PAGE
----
39. Design Procedure • Select packing material. Higher KLa and lower pressure drop produce most efficient design. • Select air-to-water ratio and calculate stripping factor or select stripping factor and calculate operating air-to-water ratio. • Calculate air flow rate based on selected gas pressure drop and pressure drop curve.

40. Design Procedure Continued • Determine liquid loading rate from air-to-water ratio. • Conduct pilot studies using gas and liquid loading rates. Develop NTU data from Ce/Ci, and calculate KLa. • Determine tower height and diameter. • Repeat using matrix of stripping factors.

41. Comparison: QA/Qw & Z

42. Discharged Air • Recover and reuse chemical • Direct discharge • Treatment

43. Common Design Deficiencies • Poor efficiency due to low volatility • Poor effluent quality due to insufficient packing height/no. of trays • Poor design due to inadequate equilibrium data and/or characterization data • Inadequate controls for monitoring • Heavy entrainment due to no mist eliminator • Not sheltered so difficult to maintain in inclement weather • Lines freeze during winter shutdowns due to no drains or insulation

44. More Design Deficiencies • Tray Towers • Inadequate tray seals • Heavy foaming • Trays corroded • Packed Towers • Inadequate packing wetness due to poor loading and/or inadequate redistribution • No means to recycle effluent to adjust influent flow • Plugging due to heavy solids or tar in feed • Inadequate blower capacity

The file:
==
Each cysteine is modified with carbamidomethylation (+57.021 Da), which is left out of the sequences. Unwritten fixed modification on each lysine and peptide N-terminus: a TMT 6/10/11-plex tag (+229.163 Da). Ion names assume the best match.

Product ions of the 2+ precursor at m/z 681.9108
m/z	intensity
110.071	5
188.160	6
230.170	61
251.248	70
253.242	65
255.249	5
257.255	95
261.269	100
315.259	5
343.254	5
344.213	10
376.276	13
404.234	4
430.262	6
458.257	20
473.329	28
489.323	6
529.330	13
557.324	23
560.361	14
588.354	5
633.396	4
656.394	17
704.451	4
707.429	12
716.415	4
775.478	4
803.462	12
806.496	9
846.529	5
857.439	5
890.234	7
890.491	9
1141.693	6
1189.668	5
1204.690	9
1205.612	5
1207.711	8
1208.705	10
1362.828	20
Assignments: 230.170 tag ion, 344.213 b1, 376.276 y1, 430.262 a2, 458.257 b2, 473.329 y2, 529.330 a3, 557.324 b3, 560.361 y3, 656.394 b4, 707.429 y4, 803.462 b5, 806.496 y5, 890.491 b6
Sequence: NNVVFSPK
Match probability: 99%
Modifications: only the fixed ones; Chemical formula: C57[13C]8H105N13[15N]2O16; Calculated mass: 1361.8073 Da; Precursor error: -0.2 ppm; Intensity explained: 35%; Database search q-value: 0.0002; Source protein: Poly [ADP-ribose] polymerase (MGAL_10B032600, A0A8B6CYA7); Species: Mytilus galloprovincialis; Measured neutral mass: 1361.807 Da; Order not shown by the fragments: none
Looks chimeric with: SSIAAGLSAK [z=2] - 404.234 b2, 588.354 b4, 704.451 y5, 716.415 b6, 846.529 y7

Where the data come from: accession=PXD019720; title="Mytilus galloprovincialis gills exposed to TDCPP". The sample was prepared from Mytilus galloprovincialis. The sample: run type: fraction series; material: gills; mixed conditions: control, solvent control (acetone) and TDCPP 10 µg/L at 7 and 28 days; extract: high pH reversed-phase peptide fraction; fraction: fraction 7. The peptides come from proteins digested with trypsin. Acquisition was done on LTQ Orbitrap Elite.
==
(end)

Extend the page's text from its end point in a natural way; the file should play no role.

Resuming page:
45. Physical Treatment Steam Stripping (Section 9 – 3)

46. Steam Stripping

47. Steam Stripping Design • Strippability of organics • Separation of organic phase from steam in decanter • Fouling

48. Rules of Thumb • Strippability • Any priority pollutant analyzed by direct injection on a gas chromatograph • Any compound with boiling point < 150 oC and H > 0.0001 atm-m3/mol • Separate phase formation • At least one compound with low solubility • Operating parameters • SS < 2% • Operating pressures as low as possible

49. Mixture A 37 mg/L methanol 194 mg/L ethanol 114 mg/L n-butanol Mixture B 37 mg/L methanol 194 mg/L ethanol 114 mg/L n-butanol 110 mg/L toluene 14 mg/L xylene Example – Feasibility Analysis

50. Common Design Deficiencies • High packing breakage due to thermal stresses • Heavy fouling due to influent characteristics & elevated temperature • Inadequate steam capacity • No control for steam flow • Dilute overhead product due to inadequate enriching section • Inadequate decanter to separate immiscible phase